8 Simple Ways You Can Improve Your Credit, Right Now
Whether it’s buying a new car, home, taking out a loan, or financing a new car your credit will determine if your goals are in reach. Good credit is fundamental to carrying out any of your financial goals. Your credit score or your FICO is a run down of your credit history. It lets lenders know how responsible you are when it comes to paying off debt, and if you are capable of paying your bills on time. Creditors will look at your past behavior to determine if they will extend you more credit. Improving your credit score is essential, and can take some work these tips can help improve your score and keep it there.
1. Self- Control and Discipline
Many factors contribute to boosting your score that you may not even realize. Such as having a 30 percent or less credit utilization rate this is achieved by charging less than your total available credit. Having open cards that have a zero balance also factors in to calculating your score. Both of these facts show lenders that you have self-control and discipline.
2. Check Your Credit Score
This is important, and may seem very obvious but it is common to ignore your credit score due to fear or unwanted stress. If you plan to buy a house, car, or any big purchase in the future checking your credit score will become very important. You can get a free copy of your credit report here, and you will be able to see any negative balances and see how you can improve your score going foward. If you are in search of even more help organizing your debt. You can get a free copy of your credit report here. There are plenty of places to help you start to organize your debt such as Credit Sesame, Creditfirm.net, and Fresh Books.
3. Understanding Your Low Score
In order to improve your credit, it is important to first understand what it means to have negative reports. Negative information on your credit report stays for seven years, and as long as it is present it will lower your score. While both late and missed payments will hurt your score, it will also hurt your score if you decide to settle an account for less then you originally owe. If you do happen to come across a chunk of (tax season, inheritance) it is always a great choice to pay some amount instead of not paying at all. There are many alternative options so before you make any big decisions make sure you sit down and think about the best option for you.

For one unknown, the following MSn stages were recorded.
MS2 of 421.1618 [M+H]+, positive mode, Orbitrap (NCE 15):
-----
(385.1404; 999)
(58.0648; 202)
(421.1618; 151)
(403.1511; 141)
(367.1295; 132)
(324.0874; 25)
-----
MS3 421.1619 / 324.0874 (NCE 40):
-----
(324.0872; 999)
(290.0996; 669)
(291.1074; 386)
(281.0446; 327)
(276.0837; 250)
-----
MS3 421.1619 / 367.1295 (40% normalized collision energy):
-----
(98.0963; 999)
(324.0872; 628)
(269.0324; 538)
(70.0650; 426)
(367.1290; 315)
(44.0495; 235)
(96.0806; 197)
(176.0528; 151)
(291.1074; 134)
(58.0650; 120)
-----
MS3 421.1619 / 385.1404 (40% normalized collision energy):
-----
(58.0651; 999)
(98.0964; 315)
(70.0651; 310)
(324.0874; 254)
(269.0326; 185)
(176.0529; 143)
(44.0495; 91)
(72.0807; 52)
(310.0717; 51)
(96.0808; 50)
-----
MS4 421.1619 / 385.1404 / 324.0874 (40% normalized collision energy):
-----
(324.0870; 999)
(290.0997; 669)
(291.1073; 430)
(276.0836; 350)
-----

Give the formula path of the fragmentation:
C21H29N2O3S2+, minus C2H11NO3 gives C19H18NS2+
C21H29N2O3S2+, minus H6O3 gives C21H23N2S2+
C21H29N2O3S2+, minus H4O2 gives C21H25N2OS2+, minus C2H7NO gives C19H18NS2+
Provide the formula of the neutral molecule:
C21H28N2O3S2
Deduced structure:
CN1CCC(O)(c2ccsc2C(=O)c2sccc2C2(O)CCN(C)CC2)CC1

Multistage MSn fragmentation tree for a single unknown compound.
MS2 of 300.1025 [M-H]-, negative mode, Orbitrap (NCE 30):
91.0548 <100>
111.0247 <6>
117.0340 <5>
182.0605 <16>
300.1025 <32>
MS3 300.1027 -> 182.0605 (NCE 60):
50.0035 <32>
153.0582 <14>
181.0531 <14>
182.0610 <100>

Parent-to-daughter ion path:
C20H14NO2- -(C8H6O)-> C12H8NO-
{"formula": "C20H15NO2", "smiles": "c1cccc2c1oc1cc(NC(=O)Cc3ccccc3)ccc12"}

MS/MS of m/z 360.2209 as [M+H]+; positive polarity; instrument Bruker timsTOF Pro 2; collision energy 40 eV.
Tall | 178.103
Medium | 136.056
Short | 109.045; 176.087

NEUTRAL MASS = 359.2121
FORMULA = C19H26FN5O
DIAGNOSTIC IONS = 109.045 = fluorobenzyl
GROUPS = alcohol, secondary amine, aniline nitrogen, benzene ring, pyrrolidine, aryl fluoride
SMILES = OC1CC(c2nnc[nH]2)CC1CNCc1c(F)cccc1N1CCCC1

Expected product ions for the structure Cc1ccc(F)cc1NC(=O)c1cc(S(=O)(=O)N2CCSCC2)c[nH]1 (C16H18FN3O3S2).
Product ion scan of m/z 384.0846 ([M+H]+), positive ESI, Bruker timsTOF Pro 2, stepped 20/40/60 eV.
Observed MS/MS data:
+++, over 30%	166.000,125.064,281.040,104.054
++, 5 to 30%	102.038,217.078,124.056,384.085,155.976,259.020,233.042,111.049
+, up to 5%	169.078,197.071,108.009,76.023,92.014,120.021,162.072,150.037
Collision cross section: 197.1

4. Start Small
If you have managed to rack up a collection of credit cards that have minuscule balances. Your best option would be to focus on paying them all off due to a big part of your credit score being calculated by how many open cards you have with balances. It’s best to just keep one go to card to not only avoid stress but to ensure yourself that you can maintain a credit line. If you start small you can set yourself up to pay off bigger debts later on.
5. Keep Old Credit Lines
Whenever you successfully pay your payments on time, or even pay a debt off in full your credit score will rise. A lengthy score is a good thing as long as you have maintained your payments. If you have an old card that you have successfully maintained rather then closing that card keep it open. To not only show good faith, but it will also work to bump up your credit score.
6. Auto- Pay and Schedule Payments
The last thing you want to do is miss a payment or even worse be late for a payment. The best way to ensure this does not happen is to give yourself a calendar reminder or set up auto-pay. Many creditors and banks allow you to set up auto-pay ( directly taken from your checking account) this way you never miss a payment.
7. Maintain All Loans & Bills
Credit reports cover all negative balances, not just credit card debt. It is a common misconception that only credit card debt lowers your score. This consist of student loans, late utilities bills, and even phone bills. It can be difficult to keep up with all your bills so make sure you are checking your credit report often and ensuring you are not forgetting anything.
8. Break Up Payments
When you break payments into two monthly installments it lowers the total amount you pay over time. This is a great way to improve your credit, while also potentially saving some money.
What are some things you are doing to lower your credit score?
Any lessons learned along the way?